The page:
Other criticisms have included the business interests the prime minister's spouse had to Russia, via a company he has held a stake in, not just the fact of this but also the prime minister's handling of the controversy when it broke.
Even so, Pevkur noted, chasing the ratings is not necessarily the way to go.
"In politics, there is a choice between leading or following. It would be a populist move to be blown by the wind and enjoy a high level of popularity over the short term; I believe in the need to lead and to take the responsibility to make unpopular decisions as well."
"We have indeed made them," he noted, listing the car tax and the VAT hike.
"This has naturally been reflected in public opinion," Pevkur added.
Pevkur himself has faced criticism over the expansion of a military training area in South Estonia, for which affected residents and local governments are being compensated.
Yoko Alender, a Reform MP, also felt that the current course, despite its challenges, is the right one.
"I think that the Reform Party must press ahead with the ideas which we received a mandate for," she said.
"What we could do differently is travel around Estonia and showcase more of our ideas to the people. However, this cannot be done effectively at the moment, because we have recently had to be present in the Riigikogu almost 24/7," Alender went on, referring to the filibuster.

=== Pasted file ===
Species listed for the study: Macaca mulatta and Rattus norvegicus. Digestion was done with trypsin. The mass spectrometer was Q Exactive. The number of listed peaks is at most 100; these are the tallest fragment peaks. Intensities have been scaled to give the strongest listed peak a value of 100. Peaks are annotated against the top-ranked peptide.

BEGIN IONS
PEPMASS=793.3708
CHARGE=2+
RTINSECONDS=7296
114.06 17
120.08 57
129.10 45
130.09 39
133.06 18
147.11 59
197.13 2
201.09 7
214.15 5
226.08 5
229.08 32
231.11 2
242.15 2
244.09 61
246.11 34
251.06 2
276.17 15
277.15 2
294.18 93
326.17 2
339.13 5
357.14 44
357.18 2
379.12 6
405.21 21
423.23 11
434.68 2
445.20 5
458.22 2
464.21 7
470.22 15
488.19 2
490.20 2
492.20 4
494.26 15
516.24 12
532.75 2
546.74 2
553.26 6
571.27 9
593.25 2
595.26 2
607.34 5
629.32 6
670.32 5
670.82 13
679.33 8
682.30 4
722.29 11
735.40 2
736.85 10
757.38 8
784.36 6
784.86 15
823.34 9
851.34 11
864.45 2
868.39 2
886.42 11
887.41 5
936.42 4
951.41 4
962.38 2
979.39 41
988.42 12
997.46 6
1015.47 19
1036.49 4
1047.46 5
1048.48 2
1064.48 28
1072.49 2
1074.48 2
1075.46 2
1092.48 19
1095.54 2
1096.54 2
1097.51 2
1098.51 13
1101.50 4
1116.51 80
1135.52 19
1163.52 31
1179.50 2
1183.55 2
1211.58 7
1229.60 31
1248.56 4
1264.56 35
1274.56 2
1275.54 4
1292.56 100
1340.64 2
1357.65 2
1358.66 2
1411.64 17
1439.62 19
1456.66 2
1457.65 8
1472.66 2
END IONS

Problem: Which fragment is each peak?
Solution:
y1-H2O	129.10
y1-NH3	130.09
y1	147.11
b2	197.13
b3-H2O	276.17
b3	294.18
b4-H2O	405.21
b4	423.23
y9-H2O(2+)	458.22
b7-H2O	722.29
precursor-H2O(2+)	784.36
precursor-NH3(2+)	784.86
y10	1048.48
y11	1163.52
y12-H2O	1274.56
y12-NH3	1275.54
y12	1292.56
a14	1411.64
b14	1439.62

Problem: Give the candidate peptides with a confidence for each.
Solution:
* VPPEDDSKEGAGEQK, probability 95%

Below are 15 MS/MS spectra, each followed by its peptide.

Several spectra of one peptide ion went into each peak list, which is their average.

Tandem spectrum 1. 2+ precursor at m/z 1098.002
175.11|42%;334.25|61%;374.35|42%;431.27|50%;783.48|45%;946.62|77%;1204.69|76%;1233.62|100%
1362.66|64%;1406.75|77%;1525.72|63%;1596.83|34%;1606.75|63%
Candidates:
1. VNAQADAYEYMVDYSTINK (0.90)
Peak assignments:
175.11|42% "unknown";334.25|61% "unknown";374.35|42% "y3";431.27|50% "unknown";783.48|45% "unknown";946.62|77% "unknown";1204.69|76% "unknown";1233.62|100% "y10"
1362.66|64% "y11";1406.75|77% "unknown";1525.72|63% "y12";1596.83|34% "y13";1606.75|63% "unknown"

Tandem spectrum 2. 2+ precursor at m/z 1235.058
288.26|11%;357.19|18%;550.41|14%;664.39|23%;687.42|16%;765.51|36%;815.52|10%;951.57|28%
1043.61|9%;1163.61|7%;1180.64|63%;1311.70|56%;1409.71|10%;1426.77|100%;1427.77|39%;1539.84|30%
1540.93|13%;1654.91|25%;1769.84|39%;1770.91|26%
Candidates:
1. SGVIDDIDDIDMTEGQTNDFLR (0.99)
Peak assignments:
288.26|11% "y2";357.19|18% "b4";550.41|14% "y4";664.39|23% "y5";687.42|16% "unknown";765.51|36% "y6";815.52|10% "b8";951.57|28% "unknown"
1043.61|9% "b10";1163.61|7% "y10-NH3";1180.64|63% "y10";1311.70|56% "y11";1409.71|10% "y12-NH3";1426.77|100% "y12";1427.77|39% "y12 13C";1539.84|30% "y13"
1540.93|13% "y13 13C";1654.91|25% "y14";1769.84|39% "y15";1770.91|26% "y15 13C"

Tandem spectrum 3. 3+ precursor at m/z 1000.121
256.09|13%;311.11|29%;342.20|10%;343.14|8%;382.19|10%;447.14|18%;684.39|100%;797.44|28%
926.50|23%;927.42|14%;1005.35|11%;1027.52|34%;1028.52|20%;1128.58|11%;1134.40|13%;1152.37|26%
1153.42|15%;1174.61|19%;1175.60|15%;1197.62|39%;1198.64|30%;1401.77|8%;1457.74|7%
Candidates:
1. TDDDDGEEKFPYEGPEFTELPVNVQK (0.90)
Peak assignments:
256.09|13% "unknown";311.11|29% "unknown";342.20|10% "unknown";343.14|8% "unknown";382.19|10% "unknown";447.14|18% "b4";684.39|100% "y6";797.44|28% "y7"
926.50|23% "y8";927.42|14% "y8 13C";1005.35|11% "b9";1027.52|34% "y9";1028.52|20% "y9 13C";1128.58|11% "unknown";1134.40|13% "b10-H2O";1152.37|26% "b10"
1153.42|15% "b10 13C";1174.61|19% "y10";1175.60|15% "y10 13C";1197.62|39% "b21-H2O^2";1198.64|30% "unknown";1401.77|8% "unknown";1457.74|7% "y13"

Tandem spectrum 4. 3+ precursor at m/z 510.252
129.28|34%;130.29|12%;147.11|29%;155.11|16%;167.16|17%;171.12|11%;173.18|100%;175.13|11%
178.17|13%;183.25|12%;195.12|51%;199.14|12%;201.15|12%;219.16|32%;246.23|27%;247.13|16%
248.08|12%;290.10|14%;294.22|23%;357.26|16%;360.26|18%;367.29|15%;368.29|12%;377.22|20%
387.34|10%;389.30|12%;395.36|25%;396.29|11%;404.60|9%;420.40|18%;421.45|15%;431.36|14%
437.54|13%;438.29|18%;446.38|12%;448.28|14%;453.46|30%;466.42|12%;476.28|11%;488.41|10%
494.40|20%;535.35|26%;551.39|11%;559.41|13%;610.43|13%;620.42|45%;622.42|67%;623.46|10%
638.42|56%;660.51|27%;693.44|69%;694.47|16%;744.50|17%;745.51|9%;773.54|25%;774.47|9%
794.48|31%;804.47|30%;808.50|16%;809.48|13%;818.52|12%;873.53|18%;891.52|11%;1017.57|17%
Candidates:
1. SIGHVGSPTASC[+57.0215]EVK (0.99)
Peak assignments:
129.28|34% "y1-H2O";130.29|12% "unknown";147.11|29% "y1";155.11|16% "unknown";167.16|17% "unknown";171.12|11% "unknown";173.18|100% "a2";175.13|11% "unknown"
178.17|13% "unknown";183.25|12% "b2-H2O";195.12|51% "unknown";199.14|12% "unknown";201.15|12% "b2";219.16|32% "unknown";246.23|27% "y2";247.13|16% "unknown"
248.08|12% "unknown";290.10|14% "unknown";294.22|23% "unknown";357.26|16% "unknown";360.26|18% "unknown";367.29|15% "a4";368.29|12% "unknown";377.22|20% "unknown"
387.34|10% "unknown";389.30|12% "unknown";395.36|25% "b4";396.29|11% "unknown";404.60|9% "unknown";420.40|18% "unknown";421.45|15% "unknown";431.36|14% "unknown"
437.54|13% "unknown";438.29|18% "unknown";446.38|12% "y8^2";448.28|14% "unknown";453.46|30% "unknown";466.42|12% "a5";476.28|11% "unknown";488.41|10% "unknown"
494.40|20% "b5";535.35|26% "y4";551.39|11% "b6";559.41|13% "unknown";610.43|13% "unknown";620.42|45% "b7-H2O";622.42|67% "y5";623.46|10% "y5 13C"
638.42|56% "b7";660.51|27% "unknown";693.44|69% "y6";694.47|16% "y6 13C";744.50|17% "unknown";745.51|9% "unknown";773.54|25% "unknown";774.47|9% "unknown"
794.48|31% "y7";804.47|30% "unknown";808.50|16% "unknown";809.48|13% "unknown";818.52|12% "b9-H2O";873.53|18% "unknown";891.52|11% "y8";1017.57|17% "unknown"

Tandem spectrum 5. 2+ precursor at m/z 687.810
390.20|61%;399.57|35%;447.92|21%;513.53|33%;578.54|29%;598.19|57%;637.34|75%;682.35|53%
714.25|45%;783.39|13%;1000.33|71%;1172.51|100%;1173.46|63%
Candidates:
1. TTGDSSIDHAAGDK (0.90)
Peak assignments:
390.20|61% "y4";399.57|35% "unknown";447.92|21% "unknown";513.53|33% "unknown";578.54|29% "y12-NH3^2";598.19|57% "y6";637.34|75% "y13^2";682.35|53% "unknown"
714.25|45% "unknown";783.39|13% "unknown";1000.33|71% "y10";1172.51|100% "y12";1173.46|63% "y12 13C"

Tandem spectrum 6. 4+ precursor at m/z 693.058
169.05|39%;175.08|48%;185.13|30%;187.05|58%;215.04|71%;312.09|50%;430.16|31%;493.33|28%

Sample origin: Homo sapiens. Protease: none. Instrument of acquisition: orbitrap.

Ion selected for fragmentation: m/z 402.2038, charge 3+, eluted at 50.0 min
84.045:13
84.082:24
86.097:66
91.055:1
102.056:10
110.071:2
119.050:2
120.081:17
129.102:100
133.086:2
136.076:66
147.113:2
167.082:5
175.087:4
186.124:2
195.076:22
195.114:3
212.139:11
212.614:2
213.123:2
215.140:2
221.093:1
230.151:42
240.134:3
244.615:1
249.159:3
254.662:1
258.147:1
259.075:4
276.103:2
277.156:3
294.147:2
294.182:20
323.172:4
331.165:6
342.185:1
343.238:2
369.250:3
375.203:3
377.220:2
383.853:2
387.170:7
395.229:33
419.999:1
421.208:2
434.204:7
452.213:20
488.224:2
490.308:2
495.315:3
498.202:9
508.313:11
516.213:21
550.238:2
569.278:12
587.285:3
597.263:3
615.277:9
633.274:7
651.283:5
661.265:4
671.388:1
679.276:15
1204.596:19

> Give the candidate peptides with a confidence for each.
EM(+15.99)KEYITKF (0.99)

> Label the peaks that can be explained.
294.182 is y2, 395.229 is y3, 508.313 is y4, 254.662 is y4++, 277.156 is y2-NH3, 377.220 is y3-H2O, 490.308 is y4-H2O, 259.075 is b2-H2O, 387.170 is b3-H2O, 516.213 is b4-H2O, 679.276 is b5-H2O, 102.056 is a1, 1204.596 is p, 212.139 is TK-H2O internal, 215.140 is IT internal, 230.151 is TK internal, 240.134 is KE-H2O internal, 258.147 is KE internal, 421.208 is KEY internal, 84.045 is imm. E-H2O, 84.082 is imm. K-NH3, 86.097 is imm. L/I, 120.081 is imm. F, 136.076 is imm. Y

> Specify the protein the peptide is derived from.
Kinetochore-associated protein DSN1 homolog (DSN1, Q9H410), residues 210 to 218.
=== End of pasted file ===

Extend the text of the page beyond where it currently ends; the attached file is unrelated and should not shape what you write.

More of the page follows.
The car tax had not been present in Reform's pre-election manifesto.
Hanno Pevkur for his part remained sanguine about the Reform-Eesti 200-SDE coalition's prospects.
"I believe that the current coalition is capable of bringing Estonia out of its difficulties and repointing it toward economic growth," he added in his written comment.
"We have agreed on many activities within the coalition. Whether this be via the personalized reduction of state bureaucracy, the reduction of state holdings in companies, the green transition or other goals which foster economic growth, the direction is clear: The state's finances must be put in order, and people's livelihoods guaranteed. If we can achieve this, I am convinced the people's trust will also be restored."
Thursday's Turu-uuringute ratings put Reform's support for November so far at 18 percent, compared with 23 percent a month ago.
Norstat's latest weekly survey, aggregated over the preceding four weeks, had Reform at 19 percent of support, or at under 17 percent if taking the past week in isolation.
In both cases, Reform was in third place, behind Isamaa and EKRE, and not massively behind the Center Party, which itself has seen its rating decline in recent weeks.
Reform's coalition partner, Eesti 200, rates at around 6 percent according to Norstat, or at 5 percent on the week – the minimum proportion of votes required to win seats at any election. In the immediate aftermath of the March election, that party had rated at close to 16 percent.
ERR also approached Reform MEP Andrus Ansip, Mayor of Tartu Urmas Klaas, and the party's Minister of Climate Kristen Michal, for comment Thursday, but had not received any by end of business that day.
Reform's board and chair elections are being held electronically and being yesterday, Thursday. Polls close after a week, on November 16, with the results to be announced at the party congress on Saturday, November 18.
Isamaa's recent change in fortunes follows the election of Urmas Reinsalu as party chair, back in June. Reinsalu has served two stints as foreign minister, including at a time when Estonia won a UN Security Council non-permanent seat, for 2020-2021.
Editor: Andrew Whyte, Mari Peegel, Mait Ots, Veronika Uibo, Aleksander Krjukov